First, I’ll describe the process. Following the description is a visual concept. The product development process follows these steps:
This is a conceptual diagram for the product development process from start to finish. It’s very useful for project leads (especially the product manager) to have this process memorized, so that they always know what should be coming next in the development process. If run well, it should only take 2-3 weeks to finish customer research, the design sprint, and have a kickoff meeting session. Keep in mind that this is for new, innovative products/features, so getting to the point of alignment on a medium fidelity prototype is impressive in such a short timeframe. From there, development starts to move quickly until the product is ready to launch.
Here’s the full list of templates that you can used in conjunction with the process laid out above. This will allow you to incorporate some or all aspects of this process into your own team or company.
Thanks to an abundance of data storage, analysis, and visualization tools, startups today have the ability to make rapid improvements to nearly every aspect of their business. However, this overabundance has led to a significant bias in that startups now lean on structured data too much. So much so, in fact, that some of the fundamentals of building innovative products, such as rigorous customer development, have fallen by the wayside. One of the byproducts of this data obsession is that many startups try to optimize their way towards success through relentless A/B testing. This typically pulls them further away from essential insights and truths that they might discover, if they spent less time analyzing structured data from a database and more time collating the unstructured data that can be discovered when talking to customers.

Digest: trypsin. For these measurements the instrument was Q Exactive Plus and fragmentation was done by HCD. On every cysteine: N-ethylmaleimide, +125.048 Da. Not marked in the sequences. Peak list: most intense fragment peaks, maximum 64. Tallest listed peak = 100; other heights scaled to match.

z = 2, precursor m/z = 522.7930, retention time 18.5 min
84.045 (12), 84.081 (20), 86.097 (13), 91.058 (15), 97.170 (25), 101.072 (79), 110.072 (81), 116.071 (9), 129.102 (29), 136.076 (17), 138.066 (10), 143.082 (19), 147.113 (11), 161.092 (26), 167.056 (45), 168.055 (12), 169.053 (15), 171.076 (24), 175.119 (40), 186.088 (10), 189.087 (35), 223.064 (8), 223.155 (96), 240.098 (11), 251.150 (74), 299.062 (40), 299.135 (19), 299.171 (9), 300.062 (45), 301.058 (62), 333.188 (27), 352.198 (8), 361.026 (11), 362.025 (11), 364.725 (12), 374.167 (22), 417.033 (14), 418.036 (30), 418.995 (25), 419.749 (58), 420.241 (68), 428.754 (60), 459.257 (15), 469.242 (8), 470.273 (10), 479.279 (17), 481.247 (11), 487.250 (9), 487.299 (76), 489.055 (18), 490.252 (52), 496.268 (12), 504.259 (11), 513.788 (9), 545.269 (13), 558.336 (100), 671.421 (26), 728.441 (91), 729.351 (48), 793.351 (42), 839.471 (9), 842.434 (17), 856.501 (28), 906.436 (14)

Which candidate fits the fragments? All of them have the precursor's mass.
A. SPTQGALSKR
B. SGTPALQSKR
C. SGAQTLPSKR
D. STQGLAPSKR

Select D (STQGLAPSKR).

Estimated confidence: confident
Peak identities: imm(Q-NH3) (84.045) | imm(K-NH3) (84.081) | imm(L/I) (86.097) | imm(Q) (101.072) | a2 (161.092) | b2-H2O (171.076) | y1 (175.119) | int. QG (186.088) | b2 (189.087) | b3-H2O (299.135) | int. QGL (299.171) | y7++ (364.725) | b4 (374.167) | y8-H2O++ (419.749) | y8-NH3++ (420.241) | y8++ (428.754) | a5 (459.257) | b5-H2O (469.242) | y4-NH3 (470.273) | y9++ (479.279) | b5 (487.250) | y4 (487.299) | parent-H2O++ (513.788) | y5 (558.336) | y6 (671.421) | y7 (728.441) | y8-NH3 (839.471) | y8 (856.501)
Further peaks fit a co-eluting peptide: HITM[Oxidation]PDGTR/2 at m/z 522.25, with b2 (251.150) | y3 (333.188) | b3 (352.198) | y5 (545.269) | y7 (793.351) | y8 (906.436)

The good news is that data over-reliance can be easily corrected with a shift in mindset and some of the tools and guides I provided in this four part series. In terms of next steps, I hope you take a few key steps from here. First, move forward with designing a company-wide org chart that creates an explicit balance between optimization efforts and innovation efforts. It’s also critical to make wise decisions with the types of experiments to run and avoid running tests that will never meaningfully improve your business. And finally, that you adopt some version of the repeatable product development process I shared, so that you can innovate much more effectively for the betterment of your customers and your business.